Sunday, May 14, 2023

Treatment in BMP’s and LID’s for InfoSWMM and ICM SWMM

 Treatment in BMP’s and LID’s

5.1 Treatment

Excerpt from the EPA manual Storm Water Management Model Reference Manual Volume III – Water Quality (PDF) which can be found here

5.1.1 Background

Management of stormwater quality is usually performed through a combination of so-called “best management practices” (BMPs) and a form of hydrologic source control popularly known as “low impact development” (LID). Treatment of stormwater runoff, either by natural means or by engineered devices, can occur at both the source of the generated runoff or at locations within the conveyance network. Source treatment through LID is discussed in the next chapter. This section describes how SWMM models treatment applied to flows already captured and transported within a conveyance system.

Table 5-1, adapted from Huber et al. (2006), categorizes the different unit treatment processes used by various types of conveyance system BMPs. Ideally one would like to model these processes at a fundamental level, to be able to estimate pollutant removal based on physical design parameters, hydraulic variables, and intrinsic chemical properties and reaction rates. With a few exceptions, the state of our knowledge does not permit this, at least within the scope of a general purpose stormwater management model like SWMM. Instead one has to rely on empirical relationships developed from site-specific monitoring data.

Strecker et al. (2001) discuss the challenges of using monitoring data to develop consistent estimates of BMP effectiveness and pollutant removal. The International Stormwater BMP Database ( provides a comprehensive compilation of BMP performance data from over 500 BMP studies on 17 different categories of BMPs and LID practices. It is continually updated with new data contributed by the stormwater management community. Table 5-2 lists the median influent and effluent event mean concentrations (EMCs) for a variety of BMP categories and pollutants that were compiled from this database. The cells highlighted in yellow indicate that a statistically significant removal of the pollutant was achieved by the BMP category. A summary of the median removal percentages of several common pollutants treated by filtration, ponds, and wetlands published in the Minnesota Stormwater Manual is listed in Table 5-3. Most of these percentages are consistent with those inferred from median EMC numbers in the BMP database table 5-2.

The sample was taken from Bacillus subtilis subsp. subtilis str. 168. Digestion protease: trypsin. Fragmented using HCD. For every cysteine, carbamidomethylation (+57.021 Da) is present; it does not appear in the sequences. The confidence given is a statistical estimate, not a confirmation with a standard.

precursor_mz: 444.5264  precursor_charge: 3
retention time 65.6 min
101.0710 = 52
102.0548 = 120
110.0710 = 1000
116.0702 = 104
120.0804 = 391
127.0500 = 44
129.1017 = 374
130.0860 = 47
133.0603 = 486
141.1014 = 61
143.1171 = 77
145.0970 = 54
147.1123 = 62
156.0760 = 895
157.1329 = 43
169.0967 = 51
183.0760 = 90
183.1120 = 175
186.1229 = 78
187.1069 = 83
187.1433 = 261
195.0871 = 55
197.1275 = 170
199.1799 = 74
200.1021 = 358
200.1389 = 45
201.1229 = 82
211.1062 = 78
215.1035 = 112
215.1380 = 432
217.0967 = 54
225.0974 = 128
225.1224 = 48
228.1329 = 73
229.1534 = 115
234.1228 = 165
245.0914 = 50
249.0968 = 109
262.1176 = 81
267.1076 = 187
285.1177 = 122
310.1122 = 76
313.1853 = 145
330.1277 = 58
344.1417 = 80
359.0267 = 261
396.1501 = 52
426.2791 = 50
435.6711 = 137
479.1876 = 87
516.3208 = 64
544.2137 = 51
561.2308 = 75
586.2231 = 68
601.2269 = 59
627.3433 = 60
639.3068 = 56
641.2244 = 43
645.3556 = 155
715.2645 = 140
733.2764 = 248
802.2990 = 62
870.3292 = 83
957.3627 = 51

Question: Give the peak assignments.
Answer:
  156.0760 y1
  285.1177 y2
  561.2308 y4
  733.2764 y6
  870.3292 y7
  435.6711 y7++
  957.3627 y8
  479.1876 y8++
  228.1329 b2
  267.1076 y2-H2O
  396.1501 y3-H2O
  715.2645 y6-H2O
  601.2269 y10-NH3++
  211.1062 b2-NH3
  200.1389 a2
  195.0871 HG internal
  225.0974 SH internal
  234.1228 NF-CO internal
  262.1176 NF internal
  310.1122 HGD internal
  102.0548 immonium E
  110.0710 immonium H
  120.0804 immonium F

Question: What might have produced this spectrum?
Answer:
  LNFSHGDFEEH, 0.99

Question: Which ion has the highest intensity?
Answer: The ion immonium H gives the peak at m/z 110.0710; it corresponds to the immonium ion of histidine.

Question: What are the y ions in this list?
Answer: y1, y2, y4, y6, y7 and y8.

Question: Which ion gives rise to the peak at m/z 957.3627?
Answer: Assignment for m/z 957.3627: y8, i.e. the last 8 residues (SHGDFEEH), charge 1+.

Table 5-1 Treatment processes used by various types of BMPs

ProcessDefinitionExample BMPs
SedimentationGravitational settling of suspended particles from the water column.Ponds, wetlands, vaults, and tanks.
FlotationSeparation of particulates with a specific gravity less than water (e.g., trash, oil and grease).Oil-water separators, density separators, dissolved-air flotation.
FiltrationRemoval of particulates by passing water through a porous medium like sand, gravel, soil, etc.Sand filters, screens, and bar racks.
InfiltrationAllowing captured runoff to infiltrate into the ground reducing both runoff volume and loadings of particulates and dissolved nutrients and heavy metals.Infiltration basins, ponds, and constructed wetlands.
AdsorptionBinding of contaminants to clay particles, vegetation or certain filter media.Infiltration systems, sand filters with iron oxide, constructed wetlands.
Biological Uptake and ConversionUptake of nutrients by aquatic plants and microorganisms; conversion of organics to less harmful compounds by bacteria and other organisms.Ponds and wetlands.
Chemical TreatmentChemicals used to promote settling and filtration. Disinfectants used to treat combined sewer overflows.Ponds, wetlands, rapid mixing devices.
Natural Degradation (volatilization, hydrolysis, photolysis)Chemical decomposition or conversion to a gaseous state by natural processes.Ponds and wetlands.
Hydrodynamic SeparationUses the physics of flowing water to create a swirling vortex to remove both settleable particulates and floatables.Swirl concentrators, secondary current devices, oil-water separators.

Table 5-2 Median inlet and outlet EMCs for selected stormwater treatment practices

PollutantMedia FiltrationDetention BasinRetention PondWetland BasinManufactured Device
TSS mg/L52.78.766.824.270.713.520.49.0634.518.4
F. Coliform, #/100mL135054214801030192070713000614022102750
Cadmium, ug/L0.310.160.390.310.490.230.310.180.400.28
Chromium, ug/L2.  3.662.82
Copper, ug/L11.286.0110.625.679.574.995.613.5713.4210.16
Lead, ug/L10.51.696.083.108.482.762.
Nickel, ug/L3.512.205.643.354.462.19  3.844.51
Zinc, ug/L77.317.970.017.953.621.
Total P, mg/L0.
Orthophosphate, mg/L0.050.030.530.390.
Total N, mg/L1.060.821.402.371.831.
TKN, mg/L0.960.571.491.611.281.050.951.011.591.48
NOX, mg/L0.330.510.550.360.430.

Source: International Stormwater BMP Database, “International Stormwater Best Management Practices (BMP) Database Pollutant Category Summary Statistical Addendum: TSS, Bacteria, Nutrients, and Metals”, July 2012 (

Table 5-3 Median pollutant removal percentages for select stormwater BMPs

PollutantSand FilterPondsWetlands
Total Suspended Solids858473
Total Phosphorus775038
Particulate Phosphorus919169
Dissolved Phosphorus6000
Total Nitrogen353030
Zinc and Copper507070

Source: Minnesota Stormwater Manual (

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